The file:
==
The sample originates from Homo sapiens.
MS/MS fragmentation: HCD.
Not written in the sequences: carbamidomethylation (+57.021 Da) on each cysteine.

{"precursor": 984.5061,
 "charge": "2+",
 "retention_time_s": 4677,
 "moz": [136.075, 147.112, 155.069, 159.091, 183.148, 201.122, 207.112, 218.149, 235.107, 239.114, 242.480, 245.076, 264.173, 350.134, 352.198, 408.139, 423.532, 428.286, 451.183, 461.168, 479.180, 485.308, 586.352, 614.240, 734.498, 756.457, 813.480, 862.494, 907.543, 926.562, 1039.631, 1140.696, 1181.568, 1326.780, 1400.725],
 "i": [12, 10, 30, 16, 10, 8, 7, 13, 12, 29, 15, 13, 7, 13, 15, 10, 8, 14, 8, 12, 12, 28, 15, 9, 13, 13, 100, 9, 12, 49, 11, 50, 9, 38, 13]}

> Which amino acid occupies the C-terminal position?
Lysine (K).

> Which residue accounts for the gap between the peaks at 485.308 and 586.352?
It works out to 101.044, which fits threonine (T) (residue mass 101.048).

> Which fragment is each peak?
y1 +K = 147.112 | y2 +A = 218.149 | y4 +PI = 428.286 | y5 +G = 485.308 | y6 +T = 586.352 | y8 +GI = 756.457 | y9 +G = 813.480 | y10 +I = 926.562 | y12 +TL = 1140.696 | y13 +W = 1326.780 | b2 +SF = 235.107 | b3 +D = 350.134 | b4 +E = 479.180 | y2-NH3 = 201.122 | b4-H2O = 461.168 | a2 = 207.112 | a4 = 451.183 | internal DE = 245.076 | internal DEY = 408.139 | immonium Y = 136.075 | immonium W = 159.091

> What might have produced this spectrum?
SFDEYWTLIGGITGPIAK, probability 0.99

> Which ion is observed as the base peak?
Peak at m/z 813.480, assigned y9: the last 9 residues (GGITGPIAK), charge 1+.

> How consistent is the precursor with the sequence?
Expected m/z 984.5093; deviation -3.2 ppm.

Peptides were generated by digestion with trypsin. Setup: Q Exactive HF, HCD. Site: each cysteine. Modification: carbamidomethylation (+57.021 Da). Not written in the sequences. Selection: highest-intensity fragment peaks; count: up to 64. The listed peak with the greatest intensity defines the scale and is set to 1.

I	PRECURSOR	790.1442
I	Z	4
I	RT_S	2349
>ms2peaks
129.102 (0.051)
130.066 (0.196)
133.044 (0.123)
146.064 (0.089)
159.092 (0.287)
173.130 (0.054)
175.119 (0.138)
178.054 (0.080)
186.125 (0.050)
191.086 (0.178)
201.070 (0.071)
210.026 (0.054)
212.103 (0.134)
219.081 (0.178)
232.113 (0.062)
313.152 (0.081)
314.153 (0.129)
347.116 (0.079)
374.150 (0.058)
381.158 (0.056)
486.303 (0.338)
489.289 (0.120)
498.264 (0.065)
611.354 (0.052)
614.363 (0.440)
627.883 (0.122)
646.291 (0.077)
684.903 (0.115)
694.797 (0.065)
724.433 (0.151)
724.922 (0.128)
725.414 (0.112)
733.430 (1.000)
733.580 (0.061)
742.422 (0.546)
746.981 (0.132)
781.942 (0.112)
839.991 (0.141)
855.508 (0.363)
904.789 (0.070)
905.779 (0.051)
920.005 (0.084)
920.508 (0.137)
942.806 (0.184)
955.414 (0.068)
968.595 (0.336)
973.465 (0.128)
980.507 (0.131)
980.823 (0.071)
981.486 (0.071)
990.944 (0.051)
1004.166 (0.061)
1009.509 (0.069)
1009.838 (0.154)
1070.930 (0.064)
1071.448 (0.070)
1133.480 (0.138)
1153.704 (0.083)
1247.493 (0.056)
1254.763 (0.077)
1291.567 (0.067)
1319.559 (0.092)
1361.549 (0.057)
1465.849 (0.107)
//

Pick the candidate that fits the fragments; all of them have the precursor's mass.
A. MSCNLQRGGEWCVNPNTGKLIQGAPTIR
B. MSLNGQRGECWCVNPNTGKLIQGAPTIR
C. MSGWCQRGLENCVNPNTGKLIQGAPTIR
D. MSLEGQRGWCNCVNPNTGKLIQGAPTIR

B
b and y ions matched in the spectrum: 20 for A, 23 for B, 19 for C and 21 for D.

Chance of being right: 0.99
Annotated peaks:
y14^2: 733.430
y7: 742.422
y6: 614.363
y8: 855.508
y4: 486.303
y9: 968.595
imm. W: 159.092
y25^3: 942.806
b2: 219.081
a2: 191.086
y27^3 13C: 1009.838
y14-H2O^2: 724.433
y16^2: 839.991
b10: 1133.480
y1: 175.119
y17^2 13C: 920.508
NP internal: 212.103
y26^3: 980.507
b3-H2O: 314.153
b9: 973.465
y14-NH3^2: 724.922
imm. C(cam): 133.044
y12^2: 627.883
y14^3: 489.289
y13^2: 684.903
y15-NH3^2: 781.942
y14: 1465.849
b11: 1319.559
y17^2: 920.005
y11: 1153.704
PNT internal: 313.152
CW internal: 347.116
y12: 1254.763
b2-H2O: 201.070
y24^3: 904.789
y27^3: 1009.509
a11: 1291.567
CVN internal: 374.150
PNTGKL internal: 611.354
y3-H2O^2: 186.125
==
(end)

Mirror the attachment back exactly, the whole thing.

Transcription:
The sample originates from Homo sapiens.
MS/MS fragmentation: HCD.
Not written in the sequences: carbamidomethylation (+57.021 Da) on each cysteine.

{"precursor": 984.5061,
 "charge": "2+",
 "retention_time_s": 4677,
 "moz": [136.075, 147.112, 155.069, 159.091, 183.148, 201.122, 207.112, 218.149, 235.107, 239.114, 242.480, 245.076, 264.173, 350.134, 352.198, 408.139, 423.532, 428.286, 451.183, 461.168, 479.180, 485.308, 586.352, 614.240, 734.498, 756.457, 813.480, 862.494, 907.543, 926.562, 1039.631, 1140.696, 1181.568, 1326.780, 1400.725],
 "i": [12, 10, 30, 16, 10, 8, 7, 13, 12, 29, 15, 13, 7, 13, 15, 10, 8, 14, 8, 12, 12, 28, 15, 9, 13, 13, 100, 9, 12, 49, 11, 50, 9, 38, 13]}

> Which amino acid occupies the C-terminal position?
Lysine (K).

> Which residue accounts for the gap between the peaks at 485.308 and 586.352?
It works out to 101.044, which fits threonine (T) (residue mass 101.048).

> Which fragment is each peak?
y1 +K = 147.112 | y2 +A = 218.149 | y4 +PI = 428.286 | y5 +G = 485.308 | y6 +T = 586.352 | y8 +GI = 756.457 | y9 +G = 813.480 | y10 +I = 926.562 | y12 +TL = 1140.696 | y13 +W = 1326.780 | b2 +SF = 235.107 | b3 +D = 350.134 | b4 +E = 479.180 | y2-NH3 = 201.122 | b4-H2O = 461.168 | a2 = 207.112 | a4 = 451.183 | internal DE = 245.076 | internal DEY = 408.139 | immonium Y = 136.075 | immonium W = 159.091

> What might have produced this spectrum?
SFDEYWTLIGGITGPIAK, probability 0.99

> Which ion is observed as the base peak?
Peak at m/z 813.480, assigned y9: the last 9 residues (GGITGPIAK), charge 1+.

> How consistent is the precursor with the sequence?
Expected m/z 984.5093; deviation -3.2 ppm.

Peptides were generated by digestion with trypsin. Setup: Q Exactive HF, HCD. Site: each cysteine. Modification: carbamidomethylation (+57.021 Da). Not written in the sequences. Selection: highest-intensity fragment peaks; count: up to 64. The listed peak with the greatest intensity defines the scale and is set to 1.

I	PRECURSOR	790.1442
I	Z	4
I	RT_S	2349
>ms2peaks
129.102 (0.051)
130.066 (0.196)
133.044 (0.123)
146.064 (0.089)
159.092 (0.287)
173.130 (0.054)
175.119 (0.138)
178.054 (0.080)
186.125 (0.050)
191.086 (0.178)
201.070 (0.071)
210.026 (0.054)
212.103 (0.134)
219.081 (0.178)
232.113 (0.062)
313.152 (0.081)
314.153 (0.129)
347.116 (0.079)
374.150 (0.058)
381.158 (0.056)
486.303 (0.338)
489.289 (0.120)
498.264 (0.065)
611.354 (0.052)
614.363 (0.440)
627.883 (0.122)
646.291 (0.077)
684.903 (0.115)
694.797 (0.065)
724.433 (0.151)
724.922 (0.128)
725.414 (0.112)
733.430 (1.000)
733.580 (0.061)
742.422 (0.546)
746.981 (0.132)
781.942 (0.112)
839.991 (0.141)
855.508 (0.363)
904.789 (0.070)
905.779 (0.051)
920.005 (0.084)
920.508 (0.137)
942.806 (0.184)
955.414 (0.068)
968.595 (0.336)
973.465 (0.128)
980.507 (0.131)
980.823 (0.071)
981.486 (0.071)
990.944 (0.051)
1004.166 (0.061)
1009.509 (0.069)
1009.838 (0.154)
1070.930 (0.064)
1071.448 (0.070)
1133.480 (0.138)
1153.704 (0.083)
1247.493 (0.056)
1254.763 (0.077)
1291.567 (0.067)
1319.559 (0.092)
1361.549 (0.057)
1465.849 (0.107)
//

Pick the candidate that fits the fragments; all of them have the precursor's mass.
A. MSCNLQRGGEWCVNPNTGKLIQGAPTIR
B. MSLNGQRGECWCVNPNTGKLIQGAPTIR
C. MSGWCQRGLENCVNPNTGKLIQGAPTIR
D. MSLEGQRGWCNCVNPNTGKLIQGAPTIR

B
b and y ions matched in the spectrum: 20 for A, 23 for B, 19 for C and 21 for D.

Chance of being right: 0.99
Annotated peaks:
y14^2: 733.430
y7: 742.422
y6: 614.363
y8: 855.508
y4: 486.303
y9: 968.595
imm. W: 159.092
y25^3: 942.806
b2: 219.081
a2: 191.086
y27^3 13C: 1009.838
y14-H2O^2: 724.433
y16^2: 839.991
b10: 1133.480
y1: 175.119
y17^2 13C: 920.508
NP internal: 212.103
y26^3: 980.507
b3-H2O: 314.153
b9: 973.465
y14-NH3^2: 724.922
imm. C(cam): 133.044
y12^2: 627.883
y14^3: 489.289
y13^2: 684.903
y15-NH3^2: 781.942
y14: 1465.849
b11: 1319.559
y17^2: 920.005
y11: 1153.704
PNT internal: 313.152
CW internal: 347.116
y12: 1254.763
b2-H2O: 201.070
y24^3: 904.789
y27^3: 1009.509
a11: 1291.567
CVN internal: 374.150
PNTGKL internal: 611.354
y3-H2O^2: 186.125